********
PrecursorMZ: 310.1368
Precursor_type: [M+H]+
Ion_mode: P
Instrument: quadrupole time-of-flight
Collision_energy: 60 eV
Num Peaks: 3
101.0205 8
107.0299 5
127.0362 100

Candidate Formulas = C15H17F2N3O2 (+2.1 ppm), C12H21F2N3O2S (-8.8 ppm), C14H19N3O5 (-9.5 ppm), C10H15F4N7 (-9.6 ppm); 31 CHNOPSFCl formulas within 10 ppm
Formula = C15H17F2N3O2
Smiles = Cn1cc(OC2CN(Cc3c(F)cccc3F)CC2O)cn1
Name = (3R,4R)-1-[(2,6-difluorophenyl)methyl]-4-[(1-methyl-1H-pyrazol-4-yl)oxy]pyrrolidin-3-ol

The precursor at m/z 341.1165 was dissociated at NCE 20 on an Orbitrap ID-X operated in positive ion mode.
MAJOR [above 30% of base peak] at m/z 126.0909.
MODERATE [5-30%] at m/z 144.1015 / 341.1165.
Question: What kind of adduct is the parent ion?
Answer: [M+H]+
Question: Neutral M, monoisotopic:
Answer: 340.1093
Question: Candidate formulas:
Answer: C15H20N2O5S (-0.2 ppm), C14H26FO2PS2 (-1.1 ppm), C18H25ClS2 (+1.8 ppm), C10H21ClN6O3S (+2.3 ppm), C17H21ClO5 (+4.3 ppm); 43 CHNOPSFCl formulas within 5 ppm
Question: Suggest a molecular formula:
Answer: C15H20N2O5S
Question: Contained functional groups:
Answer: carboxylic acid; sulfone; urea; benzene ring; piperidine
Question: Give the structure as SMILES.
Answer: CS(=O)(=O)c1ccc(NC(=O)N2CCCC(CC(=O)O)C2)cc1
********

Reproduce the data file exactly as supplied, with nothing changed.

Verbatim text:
PrecursorMZ: 310.1368
Precursor_type: [M+H]+
Ion_mode: P
Instrument: quadrupole time-of-flight
Collision_energy: 60 eV
Num Peaks: 3
101.0205 8
107.0299 5
127.0362 100

Candidate Formulas = C15H17F2N3O2 (+2.1 ppm), C12H21F2N3O2S (-8.8 ppm), C14H19N3O5 (-9.5 ppm), C10H15F4N7 (-9.6 ppm); 31 CHNOPSFCl formulas within 10 ppm
Formula = C15H17F2N3O2
Smiles = Cn1cc(OC2CN(Cc3c(F)cccc3F)CC2O)cn1
Name = (3R,4R)-1-[(2,6-difluorophenyl)methyl]-4-[(1-methyl-1H-pyrazol-4-yl)oxy]pyrrolidin-3-ol

The precursor at m/z 341.1165 was dissociated at NCE 20 on an Orbitrap ID-X operated in positive ion mode.
MAJOR [above 30% of base peak] at m/z 126.0909.
MODERATE [5-30%] at m/z 144.1015 / 341.1165.
Question: What kind of adduct is the parent ion?
Answer: [M+H]+
Question: Neutral M, monoisotopic:
Answer: 340.1093
Question: Candidate formulas:
Answer: C15H20N2O5S (-0.2 ppm), C14H26FO2PS2 (-1.1 ppm), C18H25ClS2 (+1.8 ppm), C10H21ClN6O3S (+2.3 ppm), C17H21ClO5 (+4.3 ppm); 43 CHNOPSFCl formulas within 5 ppm
Question: Suggest a molecular formula:
Answer: C15H20N2O5S
Question: Contained functional groups:
Answer: carboxylic acid; sulfone; urea; benzene ring; piperidine
Question: Give the structure as SMILES.
Answer: CS(=O)(=O)c1ccc(NC(=O)N2CCCC(CC(=O)O)C2)cc1